As the late Seventies shift into the Eighties, sensitive Long Island teenager Scott Bartlett (Rory Culkin) is undergoing his own changes along with the landscape around him. His mother Brenda (Jill Hennessy) keeps house while his father Mickey (Alec Baldwin) spends long hours away selling homes to others, and older brother Jimmy (Rory's actual brother Kieran Culkin) visits only when on furlough from military service.
Scott will gradually see the cracks in his family's supposed happiness, even as he experiences love's growing pains with Adrianna Bragg (Emma Roberts), the slightly older, more confident girl next door. Whose neurotic mother Melissa (Cynthia Nixon) just happens to be conducting a semi-open affair with Mickey while her own husband Charlie (Timothy Hutton) is becoming lost to Lyme disease.
If you have seen, say, The Ice Storm (1997), Imaginary Heroes (2004), The Squid and the Whale (2005) or Adventureland (2009), then it is unlikely that much in the narrative of Derick Martini's Lymelife will come as a great surprise. With its suburban setting, its awkward coming-of-age themes, its Oedipal conflicts, its subversions of the American dream, its nostalgia-tinged period details, and the fact that, as Martini freely admits, it is "more than semi-autobiographical", this is an indie flick par excellence, drawn from a script (by Martini and his brother Steven) that was developed in that heartland of all things independent, the filmmaker's lab at Sundance.
In some areas the script could have used a little more developing. The sequence in which Melissa and Mickey have sex in the games room, oblivious to the fact that Charlie is home watching them from the adjacent cellar while Scott and Adriana are upstairs sharing a secret spliff, depends upon farce-like coincidences that seem out of kilter with the dryer observational humour to be found elsewhere in the film.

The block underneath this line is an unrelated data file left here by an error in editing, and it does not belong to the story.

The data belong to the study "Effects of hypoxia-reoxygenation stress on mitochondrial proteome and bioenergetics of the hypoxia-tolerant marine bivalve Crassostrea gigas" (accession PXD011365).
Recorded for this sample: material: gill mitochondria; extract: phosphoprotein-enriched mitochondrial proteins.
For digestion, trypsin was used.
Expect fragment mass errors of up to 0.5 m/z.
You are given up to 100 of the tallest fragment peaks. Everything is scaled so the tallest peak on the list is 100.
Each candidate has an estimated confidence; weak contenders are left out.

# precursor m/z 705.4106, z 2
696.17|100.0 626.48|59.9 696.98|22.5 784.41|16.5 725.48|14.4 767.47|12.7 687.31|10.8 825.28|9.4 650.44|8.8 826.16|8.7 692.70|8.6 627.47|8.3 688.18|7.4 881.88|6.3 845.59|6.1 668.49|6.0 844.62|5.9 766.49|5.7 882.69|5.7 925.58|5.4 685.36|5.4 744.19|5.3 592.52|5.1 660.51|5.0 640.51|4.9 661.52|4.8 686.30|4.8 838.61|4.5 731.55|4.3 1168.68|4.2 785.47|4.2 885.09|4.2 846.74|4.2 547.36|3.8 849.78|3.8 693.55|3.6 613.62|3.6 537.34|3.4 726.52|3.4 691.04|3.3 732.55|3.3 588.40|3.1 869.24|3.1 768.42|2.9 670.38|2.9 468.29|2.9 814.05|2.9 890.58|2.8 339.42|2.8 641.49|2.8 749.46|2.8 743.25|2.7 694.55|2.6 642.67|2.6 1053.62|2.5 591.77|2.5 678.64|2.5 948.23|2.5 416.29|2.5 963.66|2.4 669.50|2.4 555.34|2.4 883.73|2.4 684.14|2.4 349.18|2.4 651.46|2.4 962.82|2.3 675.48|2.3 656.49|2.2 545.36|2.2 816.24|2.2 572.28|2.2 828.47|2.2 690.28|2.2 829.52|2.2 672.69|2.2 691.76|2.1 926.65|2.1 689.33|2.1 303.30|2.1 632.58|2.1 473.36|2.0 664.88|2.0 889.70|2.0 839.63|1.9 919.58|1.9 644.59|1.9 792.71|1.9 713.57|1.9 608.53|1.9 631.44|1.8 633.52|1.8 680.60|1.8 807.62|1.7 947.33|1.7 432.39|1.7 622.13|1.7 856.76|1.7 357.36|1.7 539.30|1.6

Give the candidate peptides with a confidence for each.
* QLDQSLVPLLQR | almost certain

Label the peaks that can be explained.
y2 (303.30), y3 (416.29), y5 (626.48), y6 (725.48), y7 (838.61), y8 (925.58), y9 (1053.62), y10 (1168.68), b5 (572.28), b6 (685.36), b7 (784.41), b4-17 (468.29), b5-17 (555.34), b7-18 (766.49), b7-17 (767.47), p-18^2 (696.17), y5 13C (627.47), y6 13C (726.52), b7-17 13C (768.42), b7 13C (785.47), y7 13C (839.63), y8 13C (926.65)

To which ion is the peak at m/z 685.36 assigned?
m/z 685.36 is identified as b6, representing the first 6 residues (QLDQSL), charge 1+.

Similarly, the fact that Scott loses his virginity on the selfsame day as his Catholic Confirmation - "the actual day", as Mickey spells out, "you become a man" - seems unnecessarily contrived, not to mention overstated; and someone ought to have pointed out to the brothers Martini that the Falklands War to which Jimmy's unit is supposedly being mobilised in fact took place some two years after the film's events, and without any actual involvement of US Forces.
Line by line, however, the Martinis' dialogue zings with both subtlety and plausibility, while their flawed, fragile characters are brought to unflinching life by a highly committed ensemble cast. The montages of new suburban homes - both real and model - that regularly punctuate these family scenes serve to locate the dramas of the Bartletts and the Braggs within the upwardly-mobile sterility of the approaching Eighties.
All this makes Lymelife a film of genuine quality, casting a light that, though hardly original, is still bright, on the emptiness of domestic life, the arbitrariness of fate, and the inevitability of change.